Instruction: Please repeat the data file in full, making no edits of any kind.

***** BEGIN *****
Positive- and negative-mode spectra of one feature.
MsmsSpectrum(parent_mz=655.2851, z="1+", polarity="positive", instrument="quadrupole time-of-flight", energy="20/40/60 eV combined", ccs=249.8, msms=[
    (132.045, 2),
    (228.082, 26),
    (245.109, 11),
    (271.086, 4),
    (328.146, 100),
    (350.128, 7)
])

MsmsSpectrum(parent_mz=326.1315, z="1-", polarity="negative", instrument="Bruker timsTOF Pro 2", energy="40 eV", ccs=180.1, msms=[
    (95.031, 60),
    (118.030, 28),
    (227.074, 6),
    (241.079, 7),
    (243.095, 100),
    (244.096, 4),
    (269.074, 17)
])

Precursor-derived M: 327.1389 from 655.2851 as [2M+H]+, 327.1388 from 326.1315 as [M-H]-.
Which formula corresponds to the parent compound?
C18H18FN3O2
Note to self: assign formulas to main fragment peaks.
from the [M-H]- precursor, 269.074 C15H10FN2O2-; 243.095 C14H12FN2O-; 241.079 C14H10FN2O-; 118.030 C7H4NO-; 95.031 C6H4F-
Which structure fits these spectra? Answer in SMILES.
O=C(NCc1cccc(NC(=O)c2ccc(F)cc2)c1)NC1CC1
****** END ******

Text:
Positive- and negative-mode spectra of one feature.
MsmsSpectrum(parent_mz=655.2851, z="1+", polarity="positive", instrument="quadrupole time-of-flight", energy="20/40/60 eV combined", ccs=249.8, msms=[
    (132.045, 2),
    (228.082, 26),
    (245.109, 11),
    (271.086, 4),
    (328.146, 100),
    (350.128, 7)
])

MsmsSpectrum(parent_mz=326.1315, z="1-", polarity="negative", instrument="Bruker timsTOF Pro 2", energy="40 eV", ccs=180.1, msms=[
    (95.031, 60),
    (118.030, 28),
    (227.074, 6),
    (241.079, 7),
    (243.095, 100),
    (244.096, 4),
    (269.074, 17)
])

Precursor-derived M: 327.1389 from 655.2851 as [2M+H]+, 327.1388 from 326.1315 as [M-H]-.
Which formula corresponds to the parent compound?
C18H18FN3O2
Note to self: assign formulas to main fragment peaks.
from the [M-H]- precursor, 269.074 C15H10FN2O2-; 243.095 C14H12FN2O-; 241.079 C14H10FN2O-; 118.030 C7H4NO-; 95.031 C6H4F-
Which structure fits these spectra? Answer in SMILES.
O=C(NCc1cccc(NC(=O)c2ccc(F)cc2)c1)NC1CC1